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Repairing Neural Damage in Concussion and Mild Traumatic Brain Injury: (mTBI): The role of targeted dietary supplements

James Meschino DC, MS, ROHP

Conventional medical treatment of concussion and mild traumatic brain injury (mTBI) is limited.  The majority of concussion patientsare known to recover within days-to-weeks, however, approximately 10% of patients develop persistent signs and symptoms of post-concussion syndrome (PCS). Currently, there are no scientifically established treatments for concussion or PCS, and thus rest and cognitive rehabilitation are traditionally applied, with varying degrees of success. In recent years a number of preclinical and clinical studies have shown that administration of targeted dietary supplements can repair neural damage resulting from mTBIand speed recovery in patients with documented signs and symptoms of concussions and PC, respectively. This review highlights the physiological mechanisms by which targeted dietary supplements have been shown to reverse neural damage in preclinical studies involving mTBI, and improve signs and symptoms in patients with documented concussions and PCS from available preliminary clinical studies and case reports.

Nerual Damage in Mild Traumatic Brain Injury (mTBI)
Concussion and mild traumatic brain injury are the result of rapid deceleration of the brain with the skull that imparts shearing or torsional forces to neural tissue followed by metabolic and mechanical changes. (1) The pathophysiological changes induced by mTBIhave been reported to include the following:

  • Disruption of the neurofilaments and microtubules: Initially, there is evidence disruption of the neurofilaments and microtubules that provide a framework for axonal transport. This compromises anterograde and retrograde transport of molecular proteins to and from the cell body (somata).
  • Proteolysis:In mTBIaxonal transport can also be affected by delayed, progressive injury secondary to proteolysis of nerve cell proteins.
  • Neural Membrane Disruption and Inflammation:Evidence suggests that disruption and inflammation of the neural membrane leads to ionic shifts and an increase in intracellular glutamate and calcium. High intracellular glutamate is known to be toxic to brain cells. Some cells may ultimately undergo caspase-mediated apoptosis as a result of these cellular changes. Inflammatory cascades also contribute significantly to additional brain cell dysfunction. Neuroinflammatory cascades have been shown to play a significant role in the pathogenesis of neural disease following concussion and possibly repetitive sub-concussive injury.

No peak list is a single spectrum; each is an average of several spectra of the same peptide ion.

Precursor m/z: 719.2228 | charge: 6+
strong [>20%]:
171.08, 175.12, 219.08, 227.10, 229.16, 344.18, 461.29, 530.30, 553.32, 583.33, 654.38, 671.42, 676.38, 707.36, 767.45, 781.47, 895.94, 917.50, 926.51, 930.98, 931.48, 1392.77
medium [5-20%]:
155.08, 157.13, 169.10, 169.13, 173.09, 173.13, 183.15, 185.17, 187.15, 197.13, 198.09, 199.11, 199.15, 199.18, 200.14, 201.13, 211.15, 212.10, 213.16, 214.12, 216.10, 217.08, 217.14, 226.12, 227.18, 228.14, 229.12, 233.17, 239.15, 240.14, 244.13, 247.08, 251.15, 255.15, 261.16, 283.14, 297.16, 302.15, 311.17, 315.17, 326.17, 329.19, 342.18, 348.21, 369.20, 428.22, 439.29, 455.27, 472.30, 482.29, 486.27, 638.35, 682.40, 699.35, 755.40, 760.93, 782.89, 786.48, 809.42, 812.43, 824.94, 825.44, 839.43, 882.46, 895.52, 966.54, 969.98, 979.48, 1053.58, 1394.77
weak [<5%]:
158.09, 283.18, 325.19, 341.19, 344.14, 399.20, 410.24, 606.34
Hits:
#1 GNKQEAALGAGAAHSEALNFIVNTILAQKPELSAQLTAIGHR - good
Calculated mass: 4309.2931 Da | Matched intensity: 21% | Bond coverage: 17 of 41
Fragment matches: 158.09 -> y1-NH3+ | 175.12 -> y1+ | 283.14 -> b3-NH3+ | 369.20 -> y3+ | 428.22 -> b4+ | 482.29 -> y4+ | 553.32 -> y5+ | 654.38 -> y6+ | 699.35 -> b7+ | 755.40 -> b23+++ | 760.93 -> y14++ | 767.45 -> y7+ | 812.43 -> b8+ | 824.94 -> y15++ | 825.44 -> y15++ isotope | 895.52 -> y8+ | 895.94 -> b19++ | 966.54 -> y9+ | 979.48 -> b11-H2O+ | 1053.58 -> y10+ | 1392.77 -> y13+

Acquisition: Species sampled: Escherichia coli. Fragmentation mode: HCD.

• Altered Glucose Metabolism:mTBI has been shown to induce changes to neuronal glucose metabolism by inducinghyperglycolysis and oxidative dysfunction with increased production of reactive oxygen species (ROS).
  • Mitochondrial injury:mTBI has been shown to reduce adenosine triphosphate (ATP) generation and produce an increase in reactive oxygen species. Decreased ATP production is thought to hinder nerve cell repair ability.
  • Reduced Cerebral Blood Flow: mTBI is also shown to produce a calcium-induced vasoconstriction in affected areas of the brain. (1,2)

Taken together, there is well documented evidence of axonal injury inmTBI, which is sometimes visible on MRI because of eventual cell death. Diffuse axonal injury is considered instrumental in causing cognitive sequalae, such as memory difficulties and concentration problems. The changes involve initial depolarization of neuronal membranes and the release of excitatory amino acids, particularly glutamate, which produces fluxes of calcium and potassium ions across neural and vascular tissue resulting in a hypermetabolic glycolytic state as the neurons attempt to restore equilibrium. There follows a calcium ion-induced vasoconstriction that reduces cerebral blood flow and glucose delivery with a resultant metabolic depression (brain energy demand not adequately met, which may last for days). These changes appear to render neural tissue more susceptible to further injury. (1)

Supplementation in Concussion Management
Preclinical studies have shown that many of the pathophysiological changes induced by mTBI can be reversed to a greater or lesser extent through the administration of specific, targeted dietary supplements. In addition, several human clinical trials and single case studies have shown that specific dietary supplements have reduced signs and symptoms in concussion and post concussion syndrome in preliminary investigations. As repairing neural damage caused by mTBI is a high priority in these cases, a review of the therapeutic effects of supplement administration in mTBI is worthy of consideration. This reviewhighlights the therapeutic effects that targeted dietary supplements have demonstrated in mTBI, based on preclinical studies and preliminary clinical investigations.

  1. Willer B, Leddy JL. Management of concussion and post-concussion syndrome. Current treatment options in Neurology. 2006, 8:415-426
  2. Petraglia AL, Winkler EA, and Bailes JE. Stuck at the bench: Potential natural neuroprotective compounds for concussion.SurgNeurol Int. 2011; 2: 146. Published online 2011 October 12. doi:  4103/2152-7806.85987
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